However, those same respondents also saw a lack of trust for AI among 30% of physicians and 36% of patients.

“A lot of the physicians I talk to fall into two categories,” said Joshua Chang, MD, who heads up a research program that develops medicine-related AI algorithms at The University of Texas Dell Medical School in Austin. “Some of them are concerned that AI systems cannot be trusted as it is difficult to explain how they arrive at certain decisions. Others are quite excited about AI applications without really understanding what it can or cannot do.”

That inexperience with AI breeds fear of the unknown, says Joe Cunningham, MD, an internal medicine specialist who invests in medical technology firms through his Austin company Santé Ventures. AI clearly is going to change medicine, he says, but it’s not clear to anyone exactly how or when that’s going to happen.

“People overestimate what’s going to happen in the next one to two years, and underestimate what’s going to happen in the next five to 10 years,” said Dr. Cunningham, a former member of the Texas Medical Association Board of Trustees.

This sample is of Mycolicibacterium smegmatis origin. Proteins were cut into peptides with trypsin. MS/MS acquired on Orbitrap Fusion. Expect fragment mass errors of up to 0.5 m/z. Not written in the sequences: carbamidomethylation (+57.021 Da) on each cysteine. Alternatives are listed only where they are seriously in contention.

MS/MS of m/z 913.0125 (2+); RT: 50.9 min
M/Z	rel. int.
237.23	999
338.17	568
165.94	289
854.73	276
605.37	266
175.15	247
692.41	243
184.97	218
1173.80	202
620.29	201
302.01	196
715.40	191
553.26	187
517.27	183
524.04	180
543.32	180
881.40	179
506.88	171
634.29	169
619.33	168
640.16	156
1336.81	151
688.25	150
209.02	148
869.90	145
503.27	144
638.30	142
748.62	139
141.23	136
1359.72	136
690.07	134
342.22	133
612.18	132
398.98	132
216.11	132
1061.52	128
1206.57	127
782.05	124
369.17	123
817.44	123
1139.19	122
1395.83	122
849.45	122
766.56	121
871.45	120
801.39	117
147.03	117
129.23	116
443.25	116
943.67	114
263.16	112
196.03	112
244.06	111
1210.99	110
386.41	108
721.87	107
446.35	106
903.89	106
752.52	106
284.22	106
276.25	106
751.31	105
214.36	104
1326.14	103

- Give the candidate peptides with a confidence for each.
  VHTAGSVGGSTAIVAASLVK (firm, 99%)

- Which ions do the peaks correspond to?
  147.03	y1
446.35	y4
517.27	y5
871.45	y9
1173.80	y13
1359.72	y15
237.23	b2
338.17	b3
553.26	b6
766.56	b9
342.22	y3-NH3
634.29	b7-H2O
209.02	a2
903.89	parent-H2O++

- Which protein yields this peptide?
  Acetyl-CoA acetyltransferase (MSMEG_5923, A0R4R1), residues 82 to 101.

Getting to know AI

Most versions of AI are computer software, not independent machines, and experts say many physicians already use AI as part of the electronic medical records.

Nevertheless, AI has not assumed the prominent role it’s taken in other industries and professions. For instance, Facebook uses machine learning to suggest friends to tag in photos; Netflix uses it to predict what movies viewers like; automakers use it to build self-driving cars; and the financial industry uses it to approve loans. Meanwhile, the military uses deep learning, a more advanced subset of machine learning, to identify areas that are safe or unsafe for troops.

Adoption of AI in health care has been slower in part because dealing with patients in a medical setting can’t be boiled down to algorithms as easily as other activities can be, says internist C. Martin Harris, MD, chief business officer and associate vice president for health enterprise at Dell Medical. Medicine also requires human judgment, he says.

Medical AI has gone through several iterations already, the first of which was clinical decision support – being able to guide medical decisions around a relatively established data set, Dr. Harris says.

“The classic example of that would simply be the idea that we are looking at a series of clinical results – a blood test, a blood pressure result, a weight result – and drawing a conclusion about the need for treatment. It’s rudimentary artificial intelligence,” Dr. Harris said.